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Who's Not Working and Why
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Details

  • 12 b/w illus. 52 tables
  • Page extent: 316 pages
  • Size: 228 x 152 mm
  • Weight: 0.47 kg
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Paperback

 (ISBN-13: 9780521794398 | ISBN-10: 0521794390)

DOI: 10.2277/0521794390

Manufactured on demand: supplied direct from the printer

 (Stock level updated: 01:59 GMT, 29 August 2015)

£25.99

Presenting a radically different view of the operations of the labor market, in this 1999 book Professors Pryor and Schaffer explain the growing inequality in wages and how those with the least education are being squeezed out of the labor market. Why have wages in those jobs requiring extra-high cognitive skills risen while all other wages have stagnated or fallen? And why are more university graduates taking high-school jobs? The authors of this volume present data revealing that jobs which require a high educational level are increasing more slowly than those with somewhat lower requirements. However such jobs are increasing faster than those requiring still less formal education. Professors Pryor and Schaffer also show how women are replacing men in jobs which require higher levels of education and, moreover, how those with high cognitive skills are replacing those with lower cognitive skills.

• This book presents an integrated, controversial view of changes in the labor market by exploring employment, joblessness, and wages • Professors Pryor and Schaffer examine all of the leading theories and present their weaknesses • The end results have important sociological implications for changing class structure of the US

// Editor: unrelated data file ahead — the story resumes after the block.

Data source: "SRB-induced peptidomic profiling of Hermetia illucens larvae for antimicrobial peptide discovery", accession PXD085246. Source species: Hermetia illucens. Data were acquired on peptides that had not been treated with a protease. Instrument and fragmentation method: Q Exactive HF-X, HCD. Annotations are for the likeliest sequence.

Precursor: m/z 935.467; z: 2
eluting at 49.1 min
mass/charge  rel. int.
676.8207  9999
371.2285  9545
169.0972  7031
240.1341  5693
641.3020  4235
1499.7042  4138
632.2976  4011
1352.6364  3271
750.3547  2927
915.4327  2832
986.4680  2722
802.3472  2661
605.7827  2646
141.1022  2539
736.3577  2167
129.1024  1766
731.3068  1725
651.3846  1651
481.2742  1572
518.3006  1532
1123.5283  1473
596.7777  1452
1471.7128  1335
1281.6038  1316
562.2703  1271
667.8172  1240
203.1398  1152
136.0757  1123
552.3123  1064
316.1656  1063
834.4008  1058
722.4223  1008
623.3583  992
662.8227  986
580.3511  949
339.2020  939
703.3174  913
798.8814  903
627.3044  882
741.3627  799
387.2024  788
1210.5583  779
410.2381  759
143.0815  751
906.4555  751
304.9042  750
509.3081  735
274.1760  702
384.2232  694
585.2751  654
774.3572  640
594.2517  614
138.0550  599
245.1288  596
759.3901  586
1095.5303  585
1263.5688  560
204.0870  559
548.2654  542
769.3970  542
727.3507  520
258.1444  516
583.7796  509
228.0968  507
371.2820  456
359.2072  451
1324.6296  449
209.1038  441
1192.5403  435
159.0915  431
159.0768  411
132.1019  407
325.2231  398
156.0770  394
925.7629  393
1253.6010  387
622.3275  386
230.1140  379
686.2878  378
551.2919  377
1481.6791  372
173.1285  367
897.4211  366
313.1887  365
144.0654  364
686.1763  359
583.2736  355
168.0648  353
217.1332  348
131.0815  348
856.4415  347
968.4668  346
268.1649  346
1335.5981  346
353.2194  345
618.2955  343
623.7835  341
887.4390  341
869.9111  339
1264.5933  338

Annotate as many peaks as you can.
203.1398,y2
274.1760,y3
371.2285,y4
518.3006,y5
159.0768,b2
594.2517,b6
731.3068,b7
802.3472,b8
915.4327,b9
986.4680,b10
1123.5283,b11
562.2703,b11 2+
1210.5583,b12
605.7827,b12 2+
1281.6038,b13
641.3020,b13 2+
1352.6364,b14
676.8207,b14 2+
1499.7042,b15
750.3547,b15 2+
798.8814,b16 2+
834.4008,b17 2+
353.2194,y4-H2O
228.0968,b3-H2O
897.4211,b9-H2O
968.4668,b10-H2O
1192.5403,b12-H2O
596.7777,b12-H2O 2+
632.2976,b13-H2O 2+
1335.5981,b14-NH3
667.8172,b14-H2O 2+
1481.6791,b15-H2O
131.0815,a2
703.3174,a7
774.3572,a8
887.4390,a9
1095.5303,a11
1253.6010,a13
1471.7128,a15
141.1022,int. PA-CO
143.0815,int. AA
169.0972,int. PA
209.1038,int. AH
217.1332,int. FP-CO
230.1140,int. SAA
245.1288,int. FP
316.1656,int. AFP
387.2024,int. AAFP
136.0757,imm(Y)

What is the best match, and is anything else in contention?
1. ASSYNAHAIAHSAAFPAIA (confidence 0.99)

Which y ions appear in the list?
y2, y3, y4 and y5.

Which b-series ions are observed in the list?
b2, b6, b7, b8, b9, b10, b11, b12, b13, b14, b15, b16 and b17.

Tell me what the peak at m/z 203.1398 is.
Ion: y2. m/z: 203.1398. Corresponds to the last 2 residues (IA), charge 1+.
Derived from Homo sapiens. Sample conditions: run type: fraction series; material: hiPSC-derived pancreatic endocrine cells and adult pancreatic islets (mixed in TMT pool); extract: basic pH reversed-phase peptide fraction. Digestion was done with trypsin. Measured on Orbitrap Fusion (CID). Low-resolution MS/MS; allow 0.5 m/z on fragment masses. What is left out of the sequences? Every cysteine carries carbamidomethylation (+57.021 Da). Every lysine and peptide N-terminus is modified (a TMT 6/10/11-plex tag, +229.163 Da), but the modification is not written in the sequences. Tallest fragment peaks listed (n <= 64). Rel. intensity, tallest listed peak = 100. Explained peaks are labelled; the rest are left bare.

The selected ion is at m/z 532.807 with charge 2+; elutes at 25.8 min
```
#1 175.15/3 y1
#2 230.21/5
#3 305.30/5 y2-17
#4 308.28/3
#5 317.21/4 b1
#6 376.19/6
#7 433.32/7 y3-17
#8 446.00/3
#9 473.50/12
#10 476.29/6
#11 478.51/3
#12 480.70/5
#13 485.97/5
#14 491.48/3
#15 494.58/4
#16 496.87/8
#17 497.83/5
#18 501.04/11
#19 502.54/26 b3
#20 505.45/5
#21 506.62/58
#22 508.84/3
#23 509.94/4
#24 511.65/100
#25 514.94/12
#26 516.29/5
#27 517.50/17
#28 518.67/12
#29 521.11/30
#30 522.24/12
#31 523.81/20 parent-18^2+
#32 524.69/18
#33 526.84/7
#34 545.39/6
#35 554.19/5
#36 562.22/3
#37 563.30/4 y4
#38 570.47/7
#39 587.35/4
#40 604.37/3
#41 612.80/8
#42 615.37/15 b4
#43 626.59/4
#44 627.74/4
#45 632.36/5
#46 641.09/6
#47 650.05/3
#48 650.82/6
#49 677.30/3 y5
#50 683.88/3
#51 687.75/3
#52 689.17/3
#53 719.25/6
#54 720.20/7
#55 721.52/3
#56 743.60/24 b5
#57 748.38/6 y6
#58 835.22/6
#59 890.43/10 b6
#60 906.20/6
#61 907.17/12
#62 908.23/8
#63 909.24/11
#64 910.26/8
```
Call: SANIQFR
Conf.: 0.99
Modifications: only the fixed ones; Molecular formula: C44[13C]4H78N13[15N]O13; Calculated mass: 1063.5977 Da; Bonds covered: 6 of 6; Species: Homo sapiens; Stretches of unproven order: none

Contents

Acknowledgements; Part I. Introduction: 1. The changing labor market; Part II. Employment, Cognitive Skills, and Job Displacement: 2. Cognitive skills, education, and other determinants of employment; 3. Upskilling and educational upgrading of occupations; 4. Labor force displacement mechanisms; Part III. Wage Levels and Distribution: 5. Wage levels; 6. The Distribution of Hourly Wages; Part IV. Alternative Approaches: 7. Five misleading theories about joblessness; 8. Notes on subjective and institutional factors; Part V. Implications and Interpretations: 9. Final observations; Appendices; Bibliography; Name index; Subject index.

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